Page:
TD is a fantastic bank and not a non-profit and the bottom line is coin-counting machines and the processing of the coin is expensive! All you have to do is be a customer!”

While this move to charge have upset non-customers who use the service every year, TD Bank felt is was the best decision for their current customers.

When asked why the change was made, a spokesperson for the bank indicated that a number of customers and employees were complaining that non-customers who use the machine were negatively impacting the service (Source: American Banker).

Penny Arcade machines removed entirely

TD removed the coin-counting machines from all branches in May 2016 because customers were complaining that they were being shortchanged.

Allegedly, the machines counted coins inaccurately. Customers counted the coins before putting them through the machine and discovered that it was consistently recognizing less money than it should.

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Ask a Question

Thursday, 16 Apr 2020 1:09 PM
<p>They should offer the service again with a waiver. it is ridiculous the cheap bastards that complain about a few cents shortchange. A**holes.</p>
Monday, 24 Jul 2017 5:29 PM
<p>When I first opened a checking account with TD they were indeed a convenient bank. They had a covered drive up ATM. Great in bad weather. They opened a new branch in Branford, CT and no drive up ATM like the old branch. Say goodbye to that convenience. You could also withdraw money from any ATM at no cost. TD would absorb the fee. Well they dropped that convenience and added a 2 dollar fee in addition to the fee charged by the non-TD ATM. Bend over. The coin counting machine was great. But a real inconvenience for the bank staff to keep changing those heavy bags inside the machine. But it was so convenient to TD customers. See yah coin counting machines. It is clear that TD only cares about things that are convenient to their staff and their bottom line. Profits before people once again.</p>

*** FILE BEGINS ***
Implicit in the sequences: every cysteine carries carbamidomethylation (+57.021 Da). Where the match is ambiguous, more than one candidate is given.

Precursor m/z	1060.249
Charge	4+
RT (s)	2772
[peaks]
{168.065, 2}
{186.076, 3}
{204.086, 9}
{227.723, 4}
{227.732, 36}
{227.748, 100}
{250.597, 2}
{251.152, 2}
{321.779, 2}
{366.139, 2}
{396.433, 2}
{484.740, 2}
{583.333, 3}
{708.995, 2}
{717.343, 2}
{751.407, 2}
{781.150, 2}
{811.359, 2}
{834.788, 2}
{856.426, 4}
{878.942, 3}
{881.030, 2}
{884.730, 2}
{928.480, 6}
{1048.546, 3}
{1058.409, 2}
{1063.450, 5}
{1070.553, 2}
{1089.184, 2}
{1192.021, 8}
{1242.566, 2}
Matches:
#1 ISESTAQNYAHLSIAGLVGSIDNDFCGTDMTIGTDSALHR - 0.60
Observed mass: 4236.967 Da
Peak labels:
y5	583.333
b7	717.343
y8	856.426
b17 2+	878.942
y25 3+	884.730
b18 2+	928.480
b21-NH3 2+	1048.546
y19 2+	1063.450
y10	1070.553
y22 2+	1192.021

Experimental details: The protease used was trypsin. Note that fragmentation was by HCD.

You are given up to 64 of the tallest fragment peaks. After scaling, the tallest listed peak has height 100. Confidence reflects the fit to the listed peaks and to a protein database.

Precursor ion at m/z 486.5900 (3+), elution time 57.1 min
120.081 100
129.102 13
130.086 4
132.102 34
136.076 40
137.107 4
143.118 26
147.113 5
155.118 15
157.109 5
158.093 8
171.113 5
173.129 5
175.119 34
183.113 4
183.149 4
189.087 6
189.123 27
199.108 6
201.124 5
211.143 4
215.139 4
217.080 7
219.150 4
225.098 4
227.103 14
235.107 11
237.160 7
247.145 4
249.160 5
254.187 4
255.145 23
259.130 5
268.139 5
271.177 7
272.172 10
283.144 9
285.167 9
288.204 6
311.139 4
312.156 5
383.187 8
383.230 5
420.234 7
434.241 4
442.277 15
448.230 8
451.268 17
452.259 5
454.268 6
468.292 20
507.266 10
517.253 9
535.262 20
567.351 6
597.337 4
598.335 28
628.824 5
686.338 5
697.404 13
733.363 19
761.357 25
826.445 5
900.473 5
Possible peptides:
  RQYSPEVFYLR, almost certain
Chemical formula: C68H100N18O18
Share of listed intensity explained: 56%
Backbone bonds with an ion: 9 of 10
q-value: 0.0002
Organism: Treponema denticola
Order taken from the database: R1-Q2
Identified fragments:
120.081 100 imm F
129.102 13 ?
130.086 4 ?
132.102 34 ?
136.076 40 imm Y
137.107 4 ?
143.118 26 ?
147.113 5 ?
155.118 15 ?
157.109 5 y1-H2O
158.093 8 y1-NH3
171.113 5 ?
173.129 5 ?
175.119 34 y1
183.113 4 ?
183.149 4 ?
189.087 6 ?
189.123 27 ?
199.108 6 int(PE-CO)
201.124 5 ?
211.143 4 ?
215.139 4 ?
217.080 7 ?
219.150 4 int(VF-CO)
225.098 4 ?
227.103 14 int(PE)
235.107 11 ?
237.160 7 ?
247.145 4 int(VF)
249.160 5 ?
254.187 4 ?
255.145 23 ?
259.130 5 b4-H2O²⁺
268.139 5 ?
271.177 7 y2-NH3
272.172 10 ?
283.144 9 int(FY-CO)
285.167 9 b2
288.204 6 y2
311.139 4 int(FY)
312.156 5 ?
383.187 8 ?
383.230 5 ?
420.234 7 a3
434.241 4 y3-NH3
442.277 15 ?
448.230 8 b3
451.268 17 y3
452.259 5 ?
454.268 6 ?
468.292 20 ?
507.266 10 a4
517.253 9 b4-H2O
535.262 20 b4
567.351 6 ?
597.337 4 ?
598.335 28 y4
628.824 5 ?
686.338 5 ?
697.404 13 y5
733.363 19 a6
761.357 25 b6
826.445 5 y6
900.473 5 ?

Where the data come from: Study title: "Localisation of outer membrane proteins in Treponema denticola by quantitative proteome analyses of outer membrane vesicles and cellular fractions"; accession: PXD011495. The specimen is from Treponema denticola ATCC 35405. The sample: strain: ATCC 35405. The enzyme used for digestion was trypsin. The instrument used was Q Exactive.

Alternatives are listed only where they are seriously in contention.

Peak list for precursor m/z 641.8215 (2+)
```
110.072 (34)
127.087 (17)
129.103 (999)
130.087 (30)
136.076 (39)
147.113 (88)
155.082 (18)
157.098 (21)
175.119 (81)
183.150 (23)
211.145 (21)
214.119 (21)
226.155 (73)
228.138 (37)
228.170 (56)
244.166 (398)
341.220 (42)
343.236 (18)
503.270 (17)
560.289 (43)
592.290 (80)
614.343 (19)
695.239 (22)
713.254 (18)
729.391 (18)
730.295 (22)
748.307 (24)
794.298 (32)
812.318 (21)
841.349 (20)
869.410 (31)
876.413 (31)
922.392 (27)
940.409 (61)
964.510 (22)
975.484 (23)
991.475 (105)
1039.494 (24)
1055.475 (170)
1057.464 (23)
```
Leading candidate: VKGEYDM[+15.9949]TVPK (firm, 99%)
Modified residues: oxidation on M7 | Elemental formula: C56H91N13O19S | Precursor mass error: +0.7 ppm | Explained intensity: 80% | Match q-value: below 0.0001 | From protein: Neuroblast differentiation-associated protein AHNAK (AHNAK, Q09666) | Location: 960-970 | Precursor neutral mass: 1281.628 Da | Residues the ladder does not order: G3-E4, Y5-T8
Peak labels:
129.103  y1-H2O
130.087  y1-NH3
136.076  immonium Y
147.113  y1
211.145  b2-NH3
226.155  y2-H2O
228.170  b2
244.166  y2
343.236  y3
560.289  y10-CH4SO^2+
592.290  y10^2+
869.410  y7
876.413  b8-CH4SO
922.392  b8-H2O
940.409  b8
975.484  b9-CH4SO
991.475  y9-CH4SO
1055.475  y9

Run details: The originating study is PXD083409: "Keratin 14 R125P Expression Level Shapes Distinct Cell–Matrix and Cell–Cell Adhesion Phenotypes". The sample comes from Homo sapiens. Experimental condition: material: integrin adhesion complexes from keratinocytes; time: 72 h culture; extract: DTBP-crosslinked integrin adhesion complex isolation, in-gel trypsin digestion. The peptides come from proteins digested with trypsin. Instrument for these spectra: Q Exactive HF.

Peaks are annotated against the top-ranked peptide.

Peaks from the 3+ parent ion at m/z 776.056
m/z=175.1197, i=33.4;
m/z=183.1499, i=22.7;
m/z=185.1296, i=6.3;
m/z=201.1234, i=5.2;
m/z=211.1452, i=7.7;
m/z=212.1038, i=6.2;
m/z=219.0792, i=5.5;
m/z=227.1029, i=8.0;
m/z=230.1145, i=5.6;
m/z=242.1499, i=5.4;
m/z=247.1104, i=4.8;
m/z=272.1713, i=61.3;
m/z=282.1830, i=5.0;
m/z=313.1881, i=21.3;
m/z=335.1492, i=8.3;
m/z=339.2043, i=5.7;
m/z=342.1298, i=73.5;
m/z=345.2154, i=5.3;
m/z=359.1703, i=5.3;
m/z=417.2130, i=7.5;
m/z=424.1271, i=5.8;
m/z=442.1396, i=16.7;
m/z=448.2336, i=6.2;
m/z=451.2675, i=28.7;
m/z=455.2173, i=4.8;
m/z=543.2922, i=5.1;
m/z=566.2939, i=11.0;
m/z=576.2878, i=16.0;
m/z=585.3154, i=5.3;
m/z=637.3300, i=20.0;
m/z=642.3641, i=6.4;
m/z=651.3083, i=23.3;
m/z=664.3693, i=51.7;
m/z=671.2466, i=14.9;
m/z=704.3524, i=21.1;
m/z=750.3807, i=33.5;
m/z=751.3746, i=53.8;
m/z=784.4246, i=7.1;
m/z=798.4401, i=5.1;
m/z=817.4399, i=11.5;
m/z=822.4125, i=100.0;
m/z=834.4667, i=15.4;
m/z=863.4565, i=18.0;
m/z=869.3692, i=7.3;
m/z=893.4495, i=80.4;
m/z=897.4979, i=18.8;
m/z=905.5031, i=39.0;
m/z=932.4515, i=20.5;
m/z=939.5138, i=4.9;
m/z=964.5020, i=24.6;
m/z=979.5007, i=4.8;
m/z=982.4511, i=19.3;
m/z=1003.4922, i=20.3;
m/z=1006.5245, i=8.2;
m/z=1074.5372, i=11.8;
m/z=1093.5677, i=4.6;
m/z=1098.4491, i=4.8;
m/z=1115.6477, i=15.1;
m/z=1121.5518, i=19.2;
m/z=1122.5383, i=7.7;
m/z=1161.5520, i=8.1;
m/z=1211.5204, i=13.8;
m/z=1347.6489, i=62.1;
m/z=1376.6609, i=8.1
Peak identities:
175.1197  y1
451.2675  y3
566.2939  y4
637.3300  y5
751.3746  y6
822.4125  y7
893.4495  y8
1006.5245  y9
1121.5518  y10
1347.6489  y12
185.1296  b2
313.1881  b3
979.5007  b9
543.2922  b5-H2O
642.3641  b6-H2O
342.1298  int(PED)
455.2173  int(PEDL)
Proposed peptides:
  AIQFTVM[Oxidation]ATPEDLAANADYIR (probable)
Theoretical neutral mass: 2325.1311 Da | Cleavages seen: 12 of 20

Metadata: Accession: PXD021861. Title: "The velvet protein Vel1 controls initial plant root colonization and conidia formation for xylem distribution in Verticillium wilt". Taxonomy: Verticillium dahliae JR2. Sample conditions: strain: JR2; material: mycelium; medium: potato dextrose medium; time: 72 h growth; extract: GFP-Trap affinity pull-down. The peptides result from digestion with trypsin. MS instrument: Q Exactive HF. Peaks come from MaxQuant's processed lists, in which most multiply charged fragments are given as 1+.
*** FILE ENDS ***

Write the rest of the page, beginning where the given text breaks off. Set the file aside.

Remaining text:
Monday, 03 Aug 2015 11:57 AM
<p>To thoughts commenting on coin machine and free. If your a customer what is it of yours weather it's free or not mind ur business and keep your little sh$$$ dogs out side... You'll never get potential customers this way sometimes people with know buss.just need to shut the f!@# Up... Last Time for coin saving Coin star now for the hell of it.!!! Not that serious.</p>
Monday, 08 Dec 2014 4:06 PM
<p>It's a nice way to bring people into their doors and possible help convert these people into TD customers. But, I'm guessing that the strategy didn't pan out as intended.</p>
Monday, 08 Dec 2014 3:55 PM
<p>I think that's the way it Should b, if you're a Non member of Any establishment, u Should b charged for using their services </p>
Monday, 23 Dec 2013 4:25 PM
<p>Just seem like it would help the bank with new customer because they have there foot in the door and TD has the chance to offer there banking service. And it money for money! They don't do the work the machine does. How hard is it to collect coins in a bag!</p>
Monday, 03 Jan 2011 1:35 AM
<p>Whew, it must be very useful to get coin counting service especially if we receive tons of coins from convenience stores customers. </p>